Scrapping the HRA borrowing cap was like pulling a rabbit out of a hat

5 Oct 18

Local Government Information Unit's chief executive Jonathan Carr-West mulls over what came out of the Conservative Party Conference for the public sector. 

Conservative conference
 

What a difference a day makes. If you had asked me on Tuesday what local government had gained from Conservative Party conference, I would have said that it was pretty slim pickings.

On Monday night we had seen the chief secretary to the Treasury on Newsnight hauled over the coals by Emily Maitlis, who was armed with figures from LGiU’s annual finance survey: nine out of ten councils raising charges, two thirds dipping in to their reserves, eight out of ten fearing for their financial sustainability.

“We are not making cuts to local authorities,” said Liz Truss, “what we’ve done is given them more revenue raising power.”

I’m not quite sure what the polite word is for the reaction this received in the sector.

Then we had Matt Hancock, secretary of state for health and social care, announcing additional finding for social care.

Great news. How much? £240m. Sounds like a lot. But it isn’t; either compared to the £2bn plus spending gap in social care or, indeed to the £20bn birthday present for the NHS the prime minister promised earlier this year.

But then on the final day of the conference Theresa May pulled a rabbit out of the hat: announcing that the government would be scrapping the cap on borrowing against the housing revenue account, thus allowing councils to borrow more against their housing revenue assets to fund new house building.

This is a good idea.

The Local Government Association welcomed it as a “fantastic” move and they’re right.

We know from responses to our Local Finance Taskforce consultation that it enjoys almost universal support within the sector.

It has two key attributes as a policy: it gives more fiscal autonomy to local government and, by extension, to local communities and it helps build more houses, a key public policy challenge (and a key political prize).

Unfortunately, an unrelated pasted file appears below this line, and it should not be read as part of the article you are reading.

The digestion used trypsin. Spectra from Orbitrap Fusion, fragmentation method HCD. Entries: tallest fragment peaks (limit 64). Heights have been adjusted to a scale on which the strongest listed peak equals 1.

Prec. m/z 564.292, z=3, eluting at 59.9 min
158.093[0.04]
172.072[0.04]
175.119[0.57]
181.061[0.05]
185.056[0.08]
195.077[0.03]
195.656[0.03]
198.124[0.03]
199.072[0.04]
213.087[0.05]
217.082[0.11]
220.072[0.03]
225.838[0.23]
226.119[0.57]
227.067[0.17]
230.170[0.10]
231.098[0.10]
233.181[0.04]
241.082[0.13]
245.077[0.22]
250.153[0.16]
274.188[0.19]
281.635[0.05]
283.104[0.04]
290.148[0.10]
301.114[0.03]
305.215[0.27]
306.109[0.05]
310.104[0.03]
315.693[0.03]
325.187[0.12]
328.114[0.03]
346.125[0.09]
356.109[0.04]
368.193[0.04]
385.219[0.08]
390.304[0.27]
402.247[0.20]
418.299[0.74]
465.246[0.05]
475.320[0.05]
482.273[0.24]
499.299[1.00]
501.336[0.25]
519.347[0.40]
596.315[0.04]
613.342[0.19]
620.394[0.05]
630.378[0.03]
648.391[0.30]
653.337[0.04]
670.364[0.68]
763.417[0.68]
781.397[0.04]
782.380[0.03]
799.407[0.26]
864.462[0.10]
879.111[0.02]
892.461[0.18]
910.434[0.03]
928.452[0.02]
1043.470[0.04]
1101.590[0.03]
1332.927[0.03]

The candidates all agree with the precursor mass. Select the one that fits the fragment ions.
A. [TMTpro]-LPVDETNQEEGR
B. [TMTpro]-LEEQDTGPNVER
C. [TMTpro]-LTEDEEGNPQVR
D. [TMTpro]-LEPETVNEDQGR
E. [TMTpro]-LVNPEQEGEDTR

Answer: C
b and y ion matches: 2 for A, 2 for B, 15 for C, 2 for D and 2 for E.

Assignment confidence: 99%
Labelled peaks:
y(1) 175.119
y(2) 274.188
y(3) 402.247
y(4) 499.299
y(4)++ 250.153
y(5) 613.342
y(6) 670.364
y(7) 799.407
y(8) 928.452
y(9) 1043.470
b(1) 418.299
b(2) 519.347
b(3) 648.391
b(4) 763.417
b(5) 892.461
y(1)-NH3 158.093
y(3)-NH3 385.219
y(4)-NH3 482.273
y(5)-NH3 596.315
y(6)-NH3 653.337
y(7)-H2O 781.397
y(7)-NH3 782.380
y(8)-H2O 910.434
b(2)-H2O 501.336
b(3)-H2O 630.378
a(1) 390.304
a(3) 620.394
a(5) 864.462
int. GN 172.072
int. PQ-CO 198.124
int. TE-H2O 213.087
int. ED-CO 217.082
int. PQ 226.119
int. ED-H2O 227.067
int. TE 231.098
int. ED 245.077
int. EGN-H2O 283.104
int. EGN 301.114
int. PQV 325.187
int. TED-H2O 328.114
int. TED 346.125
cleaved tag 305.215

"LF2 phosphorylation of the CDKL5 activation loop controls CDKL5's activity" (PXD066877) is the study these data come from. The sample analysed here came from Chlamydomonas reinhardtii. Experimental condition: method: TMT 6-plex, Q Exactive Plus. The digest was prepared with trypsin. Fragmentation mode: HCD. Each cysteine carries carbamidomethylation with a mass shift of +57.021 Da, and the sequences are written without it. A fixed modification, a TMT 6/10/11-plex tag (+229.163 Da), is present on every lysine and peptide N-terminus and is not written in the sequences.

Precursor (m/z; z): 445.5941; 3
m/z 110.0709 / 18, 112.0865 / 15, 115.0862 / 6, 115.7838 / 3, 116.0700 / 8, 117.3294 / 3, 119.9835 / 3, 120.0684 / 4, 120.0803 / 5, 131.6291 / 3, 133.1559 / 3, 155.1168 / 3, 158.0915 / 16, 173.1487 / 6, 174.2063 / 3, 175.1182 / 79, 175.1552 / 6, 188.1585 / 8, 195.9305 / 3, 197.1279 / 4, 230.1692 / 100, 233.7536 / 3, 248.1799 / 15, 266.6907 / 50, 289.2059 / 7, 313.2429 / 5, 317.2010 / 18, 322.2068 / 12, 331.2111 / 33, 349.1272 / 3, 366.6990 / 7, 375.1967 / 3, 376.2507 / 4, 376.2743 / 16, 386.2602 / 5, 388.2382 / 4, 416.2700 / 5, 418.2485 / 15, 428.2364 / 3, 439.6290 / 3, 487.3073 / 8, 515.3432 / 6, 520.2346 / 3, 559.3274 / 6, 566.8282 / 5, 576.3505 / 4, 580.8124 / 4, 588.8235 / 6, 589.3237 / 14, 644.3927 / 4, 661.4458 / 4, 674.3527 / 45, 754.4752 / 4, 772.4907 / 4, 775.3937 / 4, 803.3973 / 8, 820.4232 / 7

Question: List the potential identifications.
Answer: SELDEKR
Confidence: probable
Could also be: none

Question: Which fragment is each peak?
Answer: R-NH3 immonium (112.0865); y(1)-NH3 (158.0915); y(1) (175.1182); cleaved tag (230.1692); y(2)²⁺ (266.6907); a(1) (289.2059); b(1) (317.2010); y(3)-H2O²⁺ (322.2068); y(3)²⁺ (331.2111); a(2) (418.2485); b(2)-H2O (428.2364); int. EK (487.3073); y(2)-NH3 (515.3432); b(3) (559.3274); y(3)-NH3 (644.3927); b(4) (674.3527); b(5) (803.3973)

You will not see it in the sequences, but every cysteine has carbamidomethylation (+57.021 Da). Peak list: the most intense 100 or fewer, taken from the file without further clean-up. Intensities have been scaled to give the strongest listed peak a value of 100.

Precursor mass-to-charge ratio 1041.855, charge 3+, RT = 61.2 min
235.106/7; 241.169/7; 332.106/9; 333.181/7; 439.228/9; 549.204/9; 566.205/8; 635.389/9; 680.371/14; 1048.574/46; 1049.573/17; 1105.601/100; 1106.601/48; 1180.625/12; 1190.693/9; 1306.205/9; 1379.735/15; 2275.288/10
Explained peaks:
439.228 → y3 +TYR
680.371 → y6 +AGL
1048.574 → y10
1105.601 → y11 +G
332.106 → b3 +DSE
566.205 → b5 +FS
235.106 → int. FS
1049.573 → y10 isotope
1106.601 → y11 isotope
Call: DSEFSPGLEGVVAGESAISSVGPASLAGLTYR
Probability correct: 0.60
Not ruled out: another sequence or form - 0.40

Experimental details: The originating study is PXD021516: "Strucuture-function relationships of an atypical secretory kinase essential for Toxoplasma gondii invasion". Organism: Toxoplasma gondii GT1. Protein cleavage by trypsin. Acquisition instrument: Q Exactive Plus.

It’s also worth noting that the Treasury have always hated this idea as it adds to net national debt (and therefore the deficit), so it also looks like a display of political strength from Number 10.

We spend a lot of time as a sector complaining, quite justifiably, that government doesn’t listen to us.

So it’s important not to be churlish on the rare occasions it does.

Of course, there are questions outstanding: when will this come into force? Will there be a catch in the small print? New money has a habit of coming with new responsibilities.

Neither is lifting the borrowing cap a magic bullet: without a greater share of right to buy receipts, councils still face powerful disincentives to build.

And still less is it a solution to the broader crisis in local government funding. On which the government remains in denial (back to Liz Truss again).

Away from the excitement of party conference the other local government story that made the news this week was of a group of families in Surrey challenging the council in court over their special needs funding.

As councils across the country look to save further tens of millions of pounds by cutting back their service provision to a statutory minimum we can expect to see much more of this unless something changes.

Still, we take our victories where we can and scrapping the HRA borrowing cap is a good and important step.

Now let’s see if the chancellor can come up with anything else at the end of the month.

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